Opera Max Now Blocks Tracking Scripts, Encrypts Your Mobile Data

opera-maxWhen Opera launched Opera Max in 2013, it was designed to compress data over mobile connections and save users money on their data plans. Last May Opera expanded support to include compressing data over Wifi (useful for those of us with mobile hotspots), and now Opera has added several security features a well.

On Friday Opera announced that Opera Max could now now protect your privacy by either tracking or blocking tracking scripts. It also now has an option for encrypting data, making it harder for someone to spy on you over shared Wifi networks.

Did you know that thousands of apps are misbehaving and tracking you for selfish reasons? These apps send out hundreds, even thousands, of requests per day to third parties and put your privacy at risk. Now, Opera Max’s privacy mode reveals which apps are bad and which apps are good in terms of sharing your data with third parties. Showing this at an app-specific level is a breakthrough in mobile privacy tools.

To see real-time privacy alerts, we encourage you to scroll up and down the privacy mode timeline regularly and also tap on individual timeline cards to see the “privacy breakdown” of what an app did in a particular session. This is a useful tool to let you know when your apps put your private data at risk.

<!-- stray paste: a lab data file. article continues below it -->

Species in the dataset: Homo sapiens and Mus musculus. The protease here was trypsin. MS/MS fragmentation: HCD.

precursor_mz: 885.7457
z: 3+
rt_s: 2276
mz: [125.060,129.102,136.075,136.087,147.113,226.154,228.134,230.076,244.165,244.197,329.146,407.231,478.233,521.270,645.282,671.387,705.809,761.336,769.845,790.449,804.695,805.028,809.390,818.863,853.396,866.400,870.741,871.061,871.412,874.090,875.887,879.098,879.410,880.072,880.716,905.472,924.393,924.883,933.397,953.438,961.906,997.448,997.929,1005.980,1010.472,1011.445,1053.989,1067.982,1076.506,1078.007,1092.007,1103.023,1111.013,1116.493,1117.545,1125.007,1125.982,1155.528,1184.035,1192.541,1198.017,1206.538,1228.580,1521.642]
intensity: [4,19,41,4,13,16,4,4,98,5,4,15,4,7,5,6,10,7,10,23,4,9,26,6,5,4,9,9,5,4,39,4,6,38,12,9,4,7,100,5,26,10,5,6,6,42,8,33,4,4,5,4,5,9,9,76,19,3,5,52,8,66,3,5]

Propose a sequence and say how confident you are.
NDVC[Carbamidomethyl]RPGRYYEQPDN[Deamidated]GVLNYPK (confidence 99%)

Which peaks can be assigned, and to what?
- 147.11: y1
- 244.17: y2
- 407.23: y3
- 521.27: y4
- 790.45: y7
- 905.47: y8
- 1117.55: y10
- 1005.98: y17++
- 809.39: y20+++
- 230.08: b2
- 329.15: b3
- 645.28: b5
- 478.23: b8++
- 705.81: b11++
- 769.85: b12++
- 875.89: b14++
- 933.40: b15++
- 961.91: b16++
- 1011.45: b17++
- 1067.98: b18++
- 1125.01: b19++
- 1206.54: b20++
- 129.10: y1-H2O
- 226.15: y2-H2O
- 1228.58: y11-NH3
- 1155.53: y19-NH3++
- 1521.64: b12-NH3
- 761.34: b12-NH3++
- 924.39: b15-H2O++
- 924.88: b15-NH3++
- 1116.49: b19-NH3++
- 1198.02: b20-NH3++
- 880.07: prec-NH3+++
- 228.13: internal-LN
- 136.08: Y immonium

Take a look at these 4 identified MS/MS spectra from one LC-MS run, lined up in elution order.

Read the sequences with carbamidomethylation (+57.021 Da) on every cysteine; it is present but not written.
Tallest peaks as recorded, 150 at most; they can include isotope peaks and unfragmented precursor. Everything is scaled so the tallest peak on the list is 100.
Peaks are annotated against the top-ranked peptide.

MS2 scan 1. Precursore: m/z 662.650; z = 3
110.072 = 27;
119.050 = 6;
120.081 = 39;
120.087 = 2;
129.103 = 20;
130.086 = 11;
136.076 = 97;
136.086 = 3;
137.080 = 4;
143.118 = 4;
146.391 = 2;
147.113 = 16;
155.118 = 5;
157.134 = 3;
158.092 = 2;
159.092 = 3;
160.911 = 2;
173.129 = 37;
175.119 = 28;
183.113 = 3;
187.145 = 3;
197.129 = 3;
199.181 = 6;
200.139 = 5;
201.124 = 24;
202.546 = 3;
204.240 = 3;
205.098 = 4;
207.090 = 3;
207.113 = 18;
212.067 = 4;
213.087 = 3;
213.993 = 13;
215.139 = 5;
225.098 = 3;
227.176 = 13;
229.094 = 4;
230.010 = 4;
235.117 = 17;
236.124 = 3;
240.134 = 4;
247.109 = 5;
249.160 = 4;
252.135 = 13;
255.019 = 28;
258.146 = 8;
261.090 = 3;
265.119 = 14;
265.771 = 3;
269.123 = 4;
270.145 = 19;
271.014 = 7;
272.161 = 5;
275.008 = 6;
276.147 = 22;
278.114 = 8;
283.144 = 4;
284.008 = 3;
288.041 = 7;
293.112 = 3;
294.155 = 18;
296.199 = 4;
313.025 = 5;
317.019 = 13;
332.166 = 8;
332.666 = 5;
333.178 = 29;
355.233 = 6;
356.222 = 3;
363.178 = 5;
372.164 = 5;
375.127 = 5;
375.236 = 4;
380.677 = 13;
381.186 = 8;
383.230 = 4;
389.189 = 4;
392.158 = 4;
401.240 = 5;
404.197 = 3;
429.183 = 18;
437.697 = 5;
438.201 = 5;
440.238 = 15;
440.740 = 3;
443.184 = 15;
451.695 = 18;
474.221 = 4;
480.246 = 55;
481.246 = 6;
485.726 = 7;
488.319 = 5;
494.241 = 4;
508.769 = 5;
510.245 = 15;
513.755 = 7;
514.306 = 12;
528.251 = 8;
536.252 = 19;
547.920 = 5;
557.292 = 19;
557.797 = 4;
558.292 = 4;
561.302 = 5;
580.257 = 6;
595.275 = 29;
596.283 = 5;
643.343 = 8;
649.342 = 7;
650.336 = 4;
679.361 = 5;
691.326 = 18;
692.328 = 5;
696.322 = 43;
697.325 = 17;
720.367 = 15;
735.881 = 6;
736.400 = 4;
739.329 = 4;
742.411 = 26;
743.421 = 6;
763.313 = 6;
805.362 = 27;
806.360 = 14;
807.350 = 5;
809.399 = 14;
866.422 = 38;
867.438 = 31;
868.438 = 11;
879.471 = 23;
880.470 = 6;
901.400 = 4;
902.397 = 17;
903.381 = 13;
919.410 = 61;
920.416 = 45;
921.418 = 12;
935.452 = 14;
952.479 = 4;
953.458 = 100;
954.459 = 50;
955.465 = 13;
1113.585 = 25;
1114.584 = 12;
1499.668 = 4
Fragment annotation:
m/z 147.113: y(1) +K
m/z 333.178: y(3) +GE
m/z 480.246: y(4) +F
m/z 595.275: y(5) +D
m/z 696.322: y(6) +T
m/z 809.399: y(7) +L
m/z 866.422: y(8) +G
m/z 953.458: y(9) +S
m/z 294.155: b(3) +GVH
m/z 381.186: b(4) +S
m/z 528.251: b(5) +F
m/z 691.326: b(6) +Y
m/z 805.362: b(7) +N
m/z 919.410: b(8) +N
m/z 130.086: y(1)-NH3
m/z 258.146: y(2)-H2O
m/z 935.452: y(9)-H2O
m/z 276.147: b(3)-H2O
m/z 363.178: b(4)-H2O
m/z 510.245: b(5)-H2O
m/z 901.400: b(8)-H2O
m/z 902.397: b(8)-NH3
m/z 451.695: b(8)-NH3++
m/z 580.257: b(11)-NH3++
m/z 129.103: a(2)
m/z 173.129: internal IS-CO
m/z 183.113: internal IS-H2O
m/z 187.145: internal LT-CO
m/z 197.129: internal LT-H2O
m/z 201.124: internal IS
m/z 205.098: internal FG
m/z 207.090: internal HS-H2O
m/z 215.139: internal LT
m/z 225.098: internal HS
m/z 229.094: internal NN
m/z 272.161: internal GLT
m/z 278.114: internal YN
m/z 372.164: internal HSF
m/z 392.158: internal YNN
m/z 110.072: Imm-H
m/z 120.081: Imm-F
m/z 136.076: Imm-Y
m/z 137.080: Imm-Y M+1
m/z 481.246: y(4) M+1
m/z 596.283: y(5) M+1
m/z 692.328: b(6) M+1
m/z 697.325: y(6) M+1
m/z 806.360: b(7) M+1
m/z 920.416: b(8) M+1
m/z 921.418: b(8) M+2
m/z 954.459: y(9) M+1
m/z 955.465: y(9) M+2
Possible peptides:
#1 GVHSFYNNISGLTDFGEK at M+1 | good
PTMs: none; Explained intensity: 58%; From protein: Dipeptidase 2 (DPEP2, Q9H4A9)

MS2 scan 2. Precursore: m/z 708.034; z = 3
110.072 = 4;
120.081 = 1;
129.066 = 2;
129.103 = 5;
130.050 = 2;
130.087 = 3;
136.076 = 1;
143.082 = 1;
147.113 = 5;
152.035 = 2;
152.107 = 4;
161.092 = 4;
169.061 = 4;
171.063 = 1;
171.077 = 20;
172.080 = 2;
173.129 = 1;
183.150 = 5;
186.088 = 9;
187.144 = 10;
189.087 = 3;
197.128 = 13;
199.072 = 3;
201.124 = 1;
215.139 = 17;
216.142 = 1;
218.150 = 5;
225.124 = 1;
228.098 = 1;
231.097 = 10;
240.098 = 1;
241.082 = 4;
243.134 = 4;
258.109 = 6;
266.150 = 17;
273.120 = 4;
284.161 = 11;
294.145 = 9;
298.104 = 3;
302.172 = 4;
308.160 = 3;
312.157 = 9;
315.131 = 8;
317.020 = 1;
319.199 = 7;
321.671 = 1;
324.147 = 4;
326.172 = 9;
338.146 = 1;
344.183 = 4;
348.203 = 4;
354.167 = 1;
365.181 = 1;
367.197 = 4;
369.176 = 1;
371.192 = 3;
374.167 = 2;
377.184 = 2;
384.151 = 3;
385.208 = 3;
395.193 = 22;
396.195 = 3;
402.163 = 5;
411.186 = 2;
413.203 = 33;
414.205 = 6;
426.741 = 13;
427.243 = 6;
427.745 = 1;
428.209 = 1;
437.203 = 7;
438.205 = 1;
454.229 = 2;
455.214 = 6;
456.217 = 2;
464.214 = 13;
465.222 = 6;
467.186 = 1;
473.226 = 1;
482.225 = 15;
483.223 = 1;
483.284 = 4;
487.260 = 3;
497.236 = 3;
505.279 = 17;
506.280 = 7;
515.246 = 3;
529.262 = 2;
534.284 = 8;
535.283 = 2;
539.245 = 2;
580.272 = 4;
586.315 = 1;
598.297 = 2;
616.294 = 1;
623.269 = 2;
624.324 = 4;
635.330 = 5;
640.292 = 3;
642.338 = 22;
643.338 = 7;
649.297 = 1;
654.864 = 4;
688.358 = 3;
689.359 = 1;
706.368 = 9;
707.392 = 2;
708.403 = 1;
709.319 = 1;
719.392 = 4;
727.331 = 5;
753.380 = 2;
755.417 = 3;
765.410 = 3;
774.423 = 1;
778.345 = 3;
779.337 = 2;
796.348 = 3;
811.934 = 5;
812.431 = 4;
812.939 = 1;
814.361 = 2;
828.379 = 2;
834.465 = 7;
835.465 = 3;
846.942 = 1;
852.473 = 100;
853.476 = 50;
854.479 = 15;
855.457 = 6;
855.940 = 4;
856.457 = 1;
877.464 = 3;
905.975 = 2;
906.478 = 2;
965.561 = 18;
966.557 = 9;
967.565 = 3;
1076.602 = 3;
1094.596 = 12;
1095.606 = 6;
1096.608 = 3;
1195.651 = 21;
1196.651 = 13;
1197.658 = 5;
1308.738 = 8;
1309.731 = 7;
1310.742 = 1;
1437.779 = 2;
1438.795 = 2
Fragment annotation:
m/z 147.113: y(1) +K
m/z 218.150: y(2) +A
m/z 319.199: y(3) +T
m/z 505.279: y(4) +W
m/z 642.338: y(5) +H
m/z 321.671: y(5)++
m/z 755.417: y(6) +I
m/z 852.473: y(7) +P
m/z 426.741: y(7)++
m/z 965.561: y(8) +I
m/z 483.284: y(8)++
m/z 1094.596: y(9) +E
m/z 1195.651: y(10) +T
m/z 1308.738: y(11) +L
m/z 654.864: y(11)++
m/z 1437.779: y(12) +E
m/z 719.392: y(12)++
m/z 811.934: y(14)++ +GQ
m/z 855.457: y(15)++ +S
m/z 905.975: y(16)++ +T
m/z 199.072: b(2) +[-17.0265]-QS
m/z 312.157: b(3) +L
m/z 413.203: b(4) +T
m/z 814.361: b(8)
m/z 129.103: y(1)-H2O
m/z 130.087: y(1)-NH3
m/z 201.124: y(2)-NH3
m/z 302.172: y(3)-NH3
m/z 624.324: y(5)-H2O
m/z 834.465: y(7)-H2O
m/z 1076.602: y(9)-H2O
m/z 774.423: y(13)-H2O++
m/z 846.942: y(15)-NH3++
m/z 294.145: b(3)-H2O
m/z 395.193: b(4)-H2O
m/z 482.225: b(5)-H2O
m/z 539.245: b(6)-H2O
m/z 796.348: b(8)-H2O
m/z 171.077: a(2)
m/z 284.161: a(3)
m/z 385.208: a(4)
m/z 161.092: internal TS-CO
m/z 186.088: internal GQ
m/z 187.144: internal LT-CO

Tracking JS scripts and cookies are some of the most common ways websites tag you. On average, more than 300 trackers a day report my info to other companies. Some of you may attract even more because of the apps you installed or the websites you browse. At Opera, we think this kind of retargeting is creepy and annoying.

Now, Opera Max’s privacy mode will not only reveal which apps are high privacy risks, but can help you block these trackers. Blocking trackers will make you less of a target for various sites and apps that want to retarget you with their ads.

Now, with privacy mode in the new version of Opera Max, you can encrypt your app data and browsing traffic on Wi-Fi with a tap of a button. This offers you an additional layer of privacy and security so that you can have peace of mind when connecting your phone to public Wi-Fi networks.

Opera via Android Police


Nate Hoffelder

View posts by Nate Hoffelder
Nate Hoffelder is the founder and editor of The Digital Reader. He has been blogging about indie authors since 2010 while learning new tech skills weekly. He fixes author sites, and shares what he learns on The Digital Reader's blog. In his spare time, he fosters dogs for A Forever Home, a local rescue group.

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